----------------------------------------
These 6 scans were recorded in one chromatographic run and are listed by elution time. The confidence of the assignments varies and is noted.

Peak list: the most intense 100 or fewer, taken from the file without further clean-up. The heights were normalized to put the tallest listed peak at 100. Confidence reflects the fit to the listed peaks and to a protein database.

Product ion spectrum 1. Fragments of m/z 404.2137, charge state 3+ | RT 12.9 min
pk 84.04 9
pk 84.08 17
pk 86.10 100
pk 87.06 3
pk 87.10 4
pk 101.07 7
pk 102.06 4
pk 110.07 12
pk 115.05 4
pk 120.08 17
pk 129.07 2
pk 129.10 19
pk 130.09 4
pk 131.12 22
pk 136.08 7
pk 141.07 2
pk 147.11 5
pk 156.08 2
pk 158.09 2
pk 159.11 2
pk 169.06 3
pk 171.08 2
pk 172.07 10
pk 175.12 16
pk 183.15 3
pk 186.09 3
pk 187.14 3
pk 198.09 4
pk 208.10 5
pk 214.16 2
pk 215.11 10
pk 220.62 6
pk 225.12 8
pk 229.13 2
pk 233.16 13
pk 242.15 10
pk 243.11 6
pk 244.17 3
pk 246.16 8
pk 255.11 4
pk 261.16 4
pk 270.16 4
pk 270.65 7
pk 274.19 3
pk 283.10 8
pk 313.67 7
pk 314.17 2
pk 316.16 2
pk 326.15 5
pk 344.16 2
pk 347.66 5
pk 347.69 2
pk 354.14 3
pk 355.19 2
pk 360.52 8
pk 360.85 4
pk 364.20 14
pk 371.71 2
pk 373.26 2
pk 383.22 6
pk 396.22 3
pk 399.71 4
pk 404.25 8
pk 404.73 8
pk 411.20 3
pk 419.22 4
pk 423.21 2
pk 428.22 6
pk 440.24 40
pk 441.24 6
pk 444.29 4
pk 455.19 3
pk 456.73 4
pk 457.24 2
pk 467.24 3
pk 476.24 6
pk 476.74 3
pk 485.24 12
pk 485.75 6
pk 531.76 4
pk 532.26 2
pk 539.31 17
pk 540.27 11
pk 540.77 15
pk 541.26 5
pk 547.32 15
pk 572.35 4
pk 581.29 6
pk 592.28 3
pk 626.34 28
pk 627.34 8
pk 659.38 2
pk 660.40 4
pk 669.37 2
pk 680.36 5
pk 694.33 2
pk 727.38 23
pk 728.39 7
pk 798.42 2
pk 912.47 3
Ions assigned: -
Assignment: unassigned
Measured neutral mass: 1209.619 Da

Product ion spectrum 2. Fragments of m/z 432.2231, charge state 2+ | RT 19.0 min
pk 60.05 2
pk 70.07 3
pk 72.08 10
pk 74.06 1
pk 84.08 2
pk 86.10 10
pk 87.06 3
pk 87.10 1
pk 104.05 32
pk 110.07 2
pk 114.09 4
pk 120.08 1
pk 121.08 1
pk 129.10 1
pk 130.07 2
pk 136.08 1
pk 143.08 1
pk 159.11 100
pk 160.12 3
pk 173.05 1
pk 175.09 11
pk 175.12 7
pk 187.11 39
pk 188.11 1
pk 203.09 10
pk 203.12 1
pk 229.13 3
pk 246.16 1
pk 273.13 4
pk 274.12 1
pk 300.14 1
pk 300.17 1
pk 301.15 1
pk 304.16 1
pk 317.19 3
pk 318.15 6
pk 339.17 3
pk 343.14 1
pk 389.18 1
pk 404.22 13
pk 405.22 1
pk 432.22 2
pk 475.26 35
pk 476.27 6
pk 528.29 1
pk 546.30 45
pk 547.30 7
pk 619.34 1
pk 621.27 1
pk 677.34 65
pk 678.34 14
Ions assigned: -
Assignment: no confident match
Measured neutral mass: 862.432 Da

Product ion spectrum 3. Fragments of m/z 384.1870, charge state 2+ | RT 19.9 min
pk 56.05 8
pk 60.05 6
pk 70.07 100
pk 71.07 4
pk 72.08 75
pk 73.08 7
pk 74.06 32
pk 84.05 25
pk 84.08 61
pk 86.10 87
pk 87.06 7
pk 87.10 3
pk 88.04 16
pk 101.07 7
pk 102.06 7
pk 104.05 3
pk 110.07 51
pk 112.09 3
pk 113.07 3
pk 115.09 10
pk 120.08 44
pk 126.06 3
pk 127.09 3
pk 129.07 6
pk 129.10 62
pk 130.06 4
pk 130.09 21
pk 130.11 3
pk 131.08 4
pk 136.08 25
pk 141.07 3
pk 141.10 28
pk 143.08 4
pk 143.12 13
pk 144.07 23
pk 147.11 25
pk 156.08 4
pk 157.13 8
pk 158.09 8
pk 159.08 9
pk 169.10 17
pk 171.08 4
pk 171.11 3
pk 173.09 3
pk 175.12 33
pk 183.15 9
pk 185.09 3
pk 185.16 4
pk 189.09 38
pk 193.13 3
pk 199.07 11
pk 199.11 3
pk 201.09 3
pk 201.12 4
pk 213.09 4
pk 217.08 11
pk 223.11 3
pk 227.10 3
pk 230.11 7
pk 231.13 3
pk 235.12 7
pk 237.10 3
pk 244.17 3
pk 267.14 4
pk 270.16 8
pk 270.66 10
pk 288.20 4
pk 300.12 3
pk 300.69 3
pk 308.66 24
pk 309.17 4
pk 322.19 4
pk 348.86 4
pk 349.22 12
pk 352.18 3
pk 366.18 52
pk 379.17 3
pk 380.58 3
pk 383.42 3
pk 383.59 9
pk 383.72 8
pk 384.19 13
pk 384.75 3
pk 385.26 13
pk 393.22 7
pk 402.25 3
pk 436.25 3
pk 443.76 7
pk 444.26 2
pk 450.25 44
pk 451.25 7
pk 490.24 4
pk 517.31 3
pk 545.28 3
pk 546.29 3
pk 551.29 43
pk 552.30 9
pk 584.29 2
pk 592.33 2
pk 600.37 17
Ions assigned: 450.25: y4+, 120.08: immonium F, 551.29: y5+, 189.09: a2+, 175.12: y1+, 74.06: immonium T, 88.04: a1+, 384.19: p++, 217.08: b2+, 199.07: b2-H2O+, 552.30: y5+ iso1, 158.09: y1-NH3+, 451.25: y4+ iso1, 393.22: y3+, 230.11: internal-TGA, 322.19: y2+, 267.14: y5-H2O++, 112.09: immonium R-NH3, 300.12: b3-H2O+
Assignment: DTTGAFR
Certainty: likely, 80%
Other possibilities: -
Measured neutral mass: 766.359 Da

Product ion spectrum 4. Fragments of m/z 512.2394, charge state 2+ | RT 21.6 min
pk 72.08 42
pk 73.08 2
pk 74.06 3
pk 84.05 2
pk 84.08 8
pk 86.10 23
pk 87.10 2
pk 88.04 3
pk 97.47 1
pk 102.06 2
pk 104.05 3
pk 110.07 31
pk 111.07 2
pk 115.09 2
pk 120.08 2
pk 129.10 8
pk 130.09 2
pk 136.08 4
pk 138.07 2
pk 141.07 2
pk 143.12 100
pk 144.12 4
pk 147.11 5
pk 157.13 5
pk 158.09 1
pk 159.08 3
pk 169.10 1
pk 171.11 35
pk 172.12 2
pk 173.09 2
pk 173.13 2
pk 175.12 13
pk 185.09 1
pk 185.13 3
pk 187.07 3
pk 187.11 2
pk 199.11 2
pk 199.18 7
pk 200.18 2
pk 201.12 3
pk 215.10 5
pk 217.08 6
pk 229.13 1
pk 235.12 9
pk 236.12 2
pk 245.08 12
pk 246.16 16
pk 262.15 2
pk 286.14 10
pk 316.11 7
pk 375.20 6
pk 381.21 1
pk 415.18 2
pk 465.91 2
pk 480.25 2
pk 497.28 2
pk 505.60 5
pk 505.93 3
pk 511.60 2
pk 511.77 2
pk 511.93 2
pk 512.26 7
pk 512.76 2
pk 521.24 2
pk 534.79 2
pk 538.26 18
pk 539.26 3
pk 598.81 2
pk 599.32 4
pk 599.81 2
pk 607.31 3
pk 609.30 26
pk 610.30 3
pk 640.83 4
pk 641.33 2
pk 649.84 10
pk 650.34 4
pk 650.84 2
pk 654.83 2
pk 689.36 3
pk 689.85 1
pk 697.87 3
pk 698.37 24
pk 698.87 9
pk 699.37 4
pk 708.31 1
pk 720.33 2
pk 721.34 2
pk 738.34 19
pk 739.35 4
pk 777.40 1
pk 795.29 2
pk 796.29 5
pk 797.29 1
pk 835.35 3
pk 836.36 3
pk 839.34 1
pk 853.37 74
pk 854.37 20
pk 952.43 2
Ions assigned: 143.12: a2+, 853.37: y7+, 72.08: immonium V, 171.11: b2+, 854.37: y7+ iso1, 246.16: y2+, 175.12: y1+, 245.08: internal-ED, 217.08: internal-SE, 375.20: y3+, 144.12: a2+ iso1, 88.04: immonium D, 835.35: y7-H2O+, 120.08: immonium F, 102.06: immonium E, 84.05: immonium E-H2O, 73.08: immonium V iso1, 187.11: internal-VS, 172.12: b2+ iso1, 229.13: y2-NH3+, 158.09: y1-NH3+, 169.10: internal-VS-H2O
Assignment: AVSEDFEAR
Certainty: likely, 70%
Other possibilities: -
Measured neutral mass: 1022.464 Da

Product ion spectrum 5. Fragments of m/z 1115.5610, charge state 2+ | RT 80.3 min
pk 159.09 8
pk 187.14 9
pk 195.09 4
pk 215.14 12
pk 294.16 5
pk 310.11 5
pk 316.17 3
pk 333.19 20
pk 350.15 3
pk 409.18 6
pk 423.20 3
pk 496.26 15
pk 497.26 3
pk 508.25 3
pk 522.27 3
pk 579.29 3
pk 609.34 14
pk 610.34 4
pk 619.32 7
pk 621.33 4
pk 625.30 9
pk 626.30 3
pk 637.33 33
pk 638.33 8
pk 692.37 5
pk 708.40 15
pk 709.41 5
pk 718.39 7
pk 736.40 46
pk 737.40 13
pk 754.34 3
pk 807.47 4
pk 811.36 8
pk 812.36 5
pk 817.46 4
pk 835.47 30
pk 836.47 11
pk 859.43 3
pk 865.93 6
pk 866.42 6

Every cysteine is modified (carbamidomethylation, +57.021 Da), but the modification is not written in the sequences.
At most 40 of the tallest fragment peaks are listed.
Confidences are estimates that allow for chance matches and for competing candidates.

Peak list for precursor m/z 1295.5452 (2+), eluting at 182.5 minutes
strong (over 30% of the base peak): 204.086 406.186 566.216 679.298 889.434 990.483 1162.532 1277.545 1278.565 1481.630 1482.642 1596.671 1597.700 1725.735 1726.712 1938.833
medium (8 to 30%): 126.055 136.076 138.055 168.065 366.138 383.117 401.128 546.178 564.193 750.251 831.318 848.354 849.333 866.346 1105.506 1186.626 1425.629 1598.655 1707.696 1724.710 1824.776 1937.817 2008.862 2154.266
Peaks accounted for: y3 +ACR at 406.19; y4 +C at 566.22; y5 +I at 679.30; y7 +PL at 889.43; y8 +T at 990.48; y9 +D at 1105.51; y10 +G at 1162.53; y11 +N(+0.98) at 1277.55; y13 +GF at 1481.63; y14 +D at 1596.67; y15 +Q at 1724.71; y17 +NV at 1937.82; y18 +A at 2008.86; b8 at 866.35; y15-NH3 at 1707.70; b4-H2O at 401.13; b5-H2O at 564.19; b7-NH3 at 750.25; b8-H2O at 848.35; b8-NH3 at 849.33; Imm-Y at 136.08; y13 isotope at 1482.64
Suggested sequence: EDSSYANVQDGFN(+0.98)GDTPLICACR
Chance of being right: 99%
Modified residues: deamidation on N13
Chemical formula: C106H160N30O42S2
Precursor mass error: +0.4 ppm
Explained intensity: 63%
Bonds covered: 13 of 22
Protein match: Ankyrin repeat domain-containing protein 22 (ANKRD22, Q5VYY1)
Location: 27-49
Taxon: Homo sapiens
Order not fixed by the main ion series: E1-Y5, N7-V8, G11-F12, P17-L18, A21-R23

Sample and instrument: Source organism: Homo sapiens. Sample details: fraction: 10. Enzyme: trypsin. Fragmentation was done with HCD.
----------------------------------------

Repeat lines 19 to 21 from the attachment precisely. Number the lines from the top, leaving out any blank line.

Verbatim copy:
pk 141.07 2
pk 147.11 5
pk 156.08 2